When it’s your job to write, it’s far too easy to put off your personal writing projects. Lately, procrastination has been my easy and favored choice, however I’ve paid for it with a ghost of “should” that’s wrapped itself around my neck. It’s a paradox that creative people – those whose identities are sourced from what they do and create and the world the build outside of their own heads – are often suspended by their own procrastination.
I’ve been heavy and prolific in my short writing career. I also lapse into frozen moments – where I don’t create as much as I need to and my writing becomes anorexic. Procrastination comes with a shadow of failure. This is a year where I’ve learned my over-achieving mindset never helped me achieve anything. It was a form of distraction. The times I’ve sourced joy and fulfillment were never from the moments I did something perfectly. It always came from moments of feeling fear, believing in a small voice, and doing it anyway.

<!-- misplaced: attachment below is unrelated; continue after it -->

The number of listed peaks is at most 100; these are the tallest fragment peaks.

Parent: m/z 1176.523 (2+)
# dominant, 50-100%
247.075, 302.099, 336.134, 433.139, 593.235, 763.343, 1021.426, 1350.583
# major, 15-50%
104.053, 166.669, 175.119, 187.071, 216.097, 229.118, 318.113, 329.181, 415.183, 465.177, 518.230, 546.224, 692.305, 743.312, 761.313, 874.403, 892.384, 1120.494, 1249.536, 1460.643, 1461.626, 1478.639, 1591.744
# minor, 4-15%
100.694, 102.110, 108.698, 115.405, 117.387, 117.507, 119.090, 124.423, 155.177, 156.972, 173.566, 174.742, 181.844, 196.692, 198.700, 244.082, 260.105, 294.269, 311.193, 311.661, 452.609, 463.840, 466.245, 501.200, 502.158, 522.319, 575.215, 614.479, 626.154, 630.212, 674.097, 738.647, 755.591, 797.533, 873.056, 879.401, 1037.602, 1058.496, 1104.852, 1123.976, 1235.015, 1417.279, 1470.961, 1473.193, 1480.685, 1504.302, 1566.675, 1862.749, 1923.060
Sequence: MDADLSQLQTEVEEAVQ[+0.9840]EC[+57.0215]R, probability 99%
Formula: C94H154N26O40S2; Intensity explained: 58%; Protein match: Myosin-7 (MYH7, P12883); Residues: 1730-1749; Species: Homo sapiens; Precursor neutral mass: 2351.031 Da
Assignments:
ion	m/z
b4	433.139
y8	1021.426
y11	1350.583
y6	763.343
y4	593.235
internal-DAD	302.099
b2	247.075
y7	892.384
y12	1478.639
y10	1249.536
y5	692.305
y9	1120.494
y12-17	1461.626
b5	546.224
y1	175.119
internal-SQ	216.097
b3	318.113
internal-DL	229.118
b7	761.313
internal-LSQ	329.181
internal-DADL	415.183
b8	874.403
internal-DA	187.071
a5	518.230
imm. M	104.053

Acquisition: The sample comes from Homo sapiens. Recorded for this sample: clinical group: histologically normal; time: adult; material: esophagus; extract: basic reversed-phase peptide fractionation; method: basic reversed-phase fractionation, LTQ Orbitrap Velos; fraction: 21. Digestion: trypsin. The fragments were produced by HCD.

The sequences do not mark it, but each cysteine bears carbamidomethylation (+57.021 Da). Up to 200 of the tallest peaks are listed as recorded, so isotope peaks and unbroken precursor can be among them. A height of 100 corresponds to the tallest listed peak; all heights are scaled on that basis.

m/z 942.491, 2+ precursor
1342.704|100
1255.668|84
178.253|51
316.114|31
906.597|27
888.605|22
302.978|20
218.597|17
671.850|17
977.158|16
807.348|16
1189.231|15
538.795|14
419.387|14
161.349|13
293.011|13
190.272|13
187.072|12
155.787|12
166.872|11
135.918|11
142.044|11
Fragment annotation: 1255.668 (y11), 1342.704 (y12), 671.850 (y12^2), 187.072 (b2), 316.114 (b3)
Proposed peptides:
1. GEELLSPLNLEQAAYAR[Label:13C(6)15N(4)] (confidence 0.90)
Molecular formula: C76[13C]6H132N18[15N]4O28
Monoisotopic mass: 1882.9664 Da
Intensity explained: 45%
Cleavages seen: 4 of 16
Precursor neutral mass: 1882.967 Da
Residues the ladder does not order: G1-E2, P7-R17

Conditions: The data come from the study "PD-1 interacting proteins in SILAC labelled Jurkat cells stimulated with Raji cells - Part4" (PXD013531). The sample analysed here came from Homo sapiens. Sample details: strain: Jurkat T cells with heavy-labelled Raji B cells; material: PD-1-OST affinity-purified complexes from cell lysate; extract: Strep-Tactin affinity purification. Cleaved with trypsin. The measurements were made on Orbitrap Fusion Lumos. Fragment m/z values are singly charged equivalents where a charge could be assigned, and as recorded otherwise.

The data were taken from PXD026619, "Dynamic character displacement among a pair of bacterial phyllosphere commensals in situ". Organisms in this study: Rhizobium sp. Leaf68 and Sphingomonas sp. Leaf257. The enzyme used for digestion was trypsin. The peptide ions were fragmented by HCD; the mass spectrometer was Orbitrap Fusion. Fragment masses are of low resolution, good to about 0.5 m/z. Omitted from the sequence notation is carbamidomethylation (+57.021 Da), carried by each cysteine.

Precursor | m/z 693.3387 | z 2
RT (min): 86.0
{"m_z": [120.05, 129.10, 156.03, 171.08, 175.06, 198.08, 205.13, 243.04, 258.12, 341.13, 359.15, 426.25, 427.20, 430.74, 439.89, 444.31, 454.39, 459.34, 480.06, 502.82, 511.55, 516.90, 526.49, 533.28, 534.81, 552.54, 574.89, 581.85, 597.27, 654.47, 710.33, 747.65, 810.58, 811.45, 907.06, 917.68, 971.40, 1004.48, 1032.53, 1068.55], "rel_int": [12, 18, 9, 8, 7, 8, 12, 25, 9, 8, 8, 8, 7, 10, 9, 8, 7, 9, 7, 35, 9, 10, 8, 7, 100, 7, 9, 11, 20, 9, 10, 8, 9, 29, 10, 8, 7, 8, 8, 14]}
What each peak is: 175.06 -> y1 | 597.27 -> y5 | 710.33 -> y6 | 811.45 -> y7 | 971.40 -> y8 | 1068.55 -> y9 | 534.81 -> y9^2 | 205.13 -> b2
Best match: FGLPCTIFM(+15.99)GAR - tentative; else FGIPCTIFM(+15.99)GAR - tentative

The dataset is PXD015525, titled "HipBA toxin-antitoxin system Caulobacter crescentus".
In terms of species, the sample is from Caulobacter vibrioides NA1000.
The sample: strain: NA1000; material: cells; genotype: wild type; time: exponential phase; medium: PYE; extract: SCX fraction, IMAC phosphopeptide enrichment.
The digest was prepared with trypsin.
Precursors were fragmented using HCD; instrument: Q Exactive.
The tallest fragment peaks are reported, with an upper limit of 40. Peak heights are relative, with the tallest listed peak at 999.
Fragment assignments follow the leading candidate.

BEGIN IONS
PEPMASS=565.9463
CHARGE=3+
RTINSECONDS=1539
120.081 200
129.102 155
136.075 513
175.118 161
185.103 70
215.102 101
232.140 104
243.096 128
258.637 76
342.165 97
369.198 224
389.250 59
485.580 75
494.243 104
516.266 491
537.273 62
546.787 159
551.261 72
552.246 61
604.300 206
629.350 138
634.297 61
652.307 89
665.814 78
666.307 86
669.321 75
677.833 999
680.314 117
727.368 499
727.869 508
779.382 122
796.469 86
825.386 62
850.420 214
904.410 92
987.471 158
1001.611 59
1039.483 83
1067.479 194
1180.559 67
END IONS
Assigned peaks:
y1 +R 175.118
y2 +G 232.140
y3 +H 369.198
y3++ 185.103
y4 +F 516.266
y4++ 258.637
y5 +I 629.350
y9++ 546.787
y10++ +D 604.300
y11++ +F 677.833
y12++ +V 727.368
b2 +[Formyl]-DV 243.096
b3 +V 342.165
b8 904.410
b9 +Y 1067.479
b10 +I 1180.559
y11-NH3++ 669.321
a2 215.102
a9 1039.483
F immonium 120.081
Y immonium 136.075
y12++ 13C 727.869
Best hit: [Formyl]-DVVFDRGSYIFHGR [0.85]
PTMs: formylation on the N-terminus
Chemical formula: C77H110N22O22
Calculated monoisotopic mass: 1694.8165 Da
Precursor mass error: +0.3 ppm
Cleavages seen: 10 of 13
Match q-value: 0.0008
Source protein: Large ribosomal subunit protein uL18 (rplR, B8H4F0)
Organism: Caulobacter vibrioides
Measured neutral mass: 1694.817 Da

After several months of being estranged to a process where I’ve always sourced my identity, it feels daunting to commit to my personal projects and start writing stories again. I want to master this step by step, forget about the end result and commit to the process.
Fifteen minutes a day I can write. I’m not promising myself anything more than the time to show up and do it. I’ll have to confront my fear of not being great. I’ll have to shove those thoughts out of my mind like clearing a cluttered desk of tchotchkes. For 2016, it needs to be as simple as that.